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In Defense of The Fairy Tale: Does CINDERELLA Work in 2015?

In Defense of The Fairy Tale: Does CINDERELLA Work in 2015?

When I say “fairy tale” to a group of educated, aware, savvy folks like the Nerdist audience, what do you think of? Princesses? Princes? Magic? How about patriarchy? Or perhaps outdated old stories where a young maiden lies in wait until a strong, handsome prince comes along on a white horse to rescue her and they all live happily ever after? Probably.

Over the last handful of years people have started asking legitimate questions about the idea of the “fairy tale,” and if these are the right messages we should be exposing young people to as they form their ideas of what they think real life is like. This is a good thing, if you ask me, and it’s been exciting to see the evolution of the fairy tale from Stephen Sondheim’s stage musical Into the Woods to Gregory Maguire’s novel Wicked to even Disney getting in on the revisionist fairy tale action with movies like Brave, Tangled, Enchanted and Frozen.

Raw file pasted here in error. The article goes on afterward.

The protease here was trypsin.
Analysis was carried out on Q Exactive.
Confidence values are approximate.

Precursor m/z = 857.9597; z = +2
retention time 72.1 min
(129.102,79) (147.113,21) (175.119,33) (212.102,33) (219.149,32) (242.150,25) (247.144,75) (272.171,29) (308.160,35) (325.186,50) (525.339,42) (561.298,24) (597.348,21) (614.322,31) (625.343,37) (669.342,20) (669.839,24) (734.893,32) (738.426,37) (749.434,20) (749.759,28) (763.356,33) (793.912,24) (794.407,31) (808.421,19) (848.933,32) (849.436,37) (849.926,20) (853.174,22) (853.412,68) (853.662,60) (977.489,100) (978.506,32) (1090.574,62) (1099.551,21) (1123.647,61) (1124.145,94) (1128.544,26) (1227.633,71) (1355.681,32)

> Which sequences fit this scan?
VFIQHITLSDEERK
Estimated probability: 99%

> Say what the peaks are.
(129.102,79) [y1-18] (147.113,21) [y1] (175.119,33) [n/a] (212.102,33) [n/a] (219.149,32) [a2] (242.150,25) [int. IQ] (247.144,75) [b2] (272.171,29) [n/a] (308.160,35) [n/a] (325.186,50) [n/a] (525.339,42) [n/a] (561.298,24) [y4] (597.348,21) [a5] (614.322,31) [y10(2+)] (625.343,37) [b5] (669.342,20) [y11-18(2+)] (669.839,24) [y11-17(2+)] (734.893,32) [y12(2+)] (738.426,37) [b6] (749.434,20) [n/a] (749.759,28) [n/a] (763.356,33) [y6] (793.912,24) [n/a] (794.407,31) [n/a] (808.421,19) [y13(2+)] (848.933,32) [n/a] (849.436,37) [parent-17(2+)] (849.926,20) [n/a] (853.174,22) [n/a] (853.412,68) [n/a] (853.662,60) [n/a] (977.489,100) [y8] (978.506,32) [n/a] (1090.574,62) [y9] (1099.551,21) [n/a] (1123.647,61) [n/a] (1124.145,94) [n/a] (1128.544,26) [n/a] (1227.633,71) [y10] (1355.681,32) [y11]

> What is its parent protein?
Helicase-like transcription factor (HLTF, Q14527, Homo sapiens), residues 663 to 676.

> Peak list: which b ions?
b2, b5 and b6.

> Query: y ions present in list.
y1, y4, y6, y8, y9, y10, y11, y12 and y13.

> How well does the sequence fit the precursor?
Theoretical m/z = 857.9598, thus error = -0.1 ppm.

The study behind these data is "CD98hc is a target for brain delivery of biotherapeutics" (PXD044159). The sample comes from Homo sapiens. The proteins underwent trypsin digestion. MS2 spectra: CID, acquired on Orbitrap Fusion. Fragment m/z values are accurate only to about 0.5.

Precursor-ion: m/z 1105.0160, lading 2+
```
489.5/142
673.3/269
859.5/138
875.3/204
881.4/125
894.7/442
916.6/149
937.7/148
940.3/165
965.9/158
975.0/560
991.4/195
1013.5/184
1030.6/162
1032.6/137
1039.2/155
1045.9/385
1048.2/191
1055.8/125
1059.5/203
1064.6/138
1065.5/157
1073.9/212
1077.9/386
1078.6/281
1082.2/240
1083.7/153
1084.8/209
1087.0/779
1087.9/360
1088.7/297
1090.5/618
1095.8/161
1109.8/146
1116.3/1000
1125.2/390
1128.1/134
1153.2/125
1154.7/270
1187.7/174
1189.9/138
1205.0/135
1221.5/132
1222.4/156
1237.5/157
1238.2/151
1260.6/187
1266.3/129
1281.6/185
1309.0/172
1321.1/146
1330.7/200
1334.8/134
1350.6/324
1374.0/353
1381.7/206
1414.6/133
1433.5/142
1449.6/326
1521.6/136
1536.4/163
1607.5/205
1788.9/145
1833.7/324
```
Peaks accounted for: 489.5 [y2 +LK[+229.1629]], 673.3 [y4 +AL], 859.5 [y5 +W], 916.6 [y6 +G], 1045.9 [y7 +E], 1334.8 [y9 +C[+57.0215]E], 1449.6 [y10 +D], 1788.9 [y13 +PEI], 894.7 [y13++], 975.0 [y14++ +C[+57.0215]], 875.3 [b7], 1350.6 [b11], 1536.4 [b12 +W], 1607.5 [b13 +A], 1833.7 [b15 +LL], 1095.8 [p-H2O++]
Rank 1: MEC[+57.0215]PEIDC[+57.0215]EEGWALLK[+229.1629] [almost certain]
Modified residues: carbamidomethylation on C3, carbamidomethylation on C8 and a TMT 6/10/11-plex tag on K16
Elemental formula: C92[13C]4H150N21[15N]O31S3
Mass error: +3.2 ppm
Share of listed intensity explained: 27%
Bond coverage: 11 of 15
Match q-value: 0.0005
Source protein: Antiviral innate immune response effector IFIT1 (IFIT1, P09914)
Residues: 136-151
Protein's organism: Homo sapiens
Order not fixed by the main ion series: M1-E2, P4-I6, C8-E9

In addition to animated revisionist fairy tales coming out of the Mouse House, Disney also got into the business of live-action adaptations of some of their most beloved classics and giving them a modern spin. Tim Burton’s Alice In Wonderland saw Alice as a warrior, non-conformist type and in return made over $1B (that’s a “B” and not a typo) at the global box office. Maleficent attempted to look at the story behind one of Disney’s most ferocious villains and was a big success (although I would strongly argue that it got away with a lot because of the way Angelina Jolie looked in her costume and not on the merits of storytelling or solid filmmaking). Now, Sir Kenneth Branagh has gone behind the camera for a live-action version of one of the most iconic fairy tales of all time: Cinderella.

As a horror and sci-fi-loving feminist and a gal living in Los Angeles, California, I feel like you might be able to guess that I was NOT looking forward to Cinderella. I’m at the stage in my life where dreams are either going to come true or they’re not and I encounter more dudes like Hans from Frozen in bars and on OKCupid than I see Prince Charming’s asking me to dance and complimenting my shoes. Did I mention I’m not blonde and delicate like Cinderella? What I’m saying is, this ain’t my story, and as much as I wish I were, I’m no Disney Princess.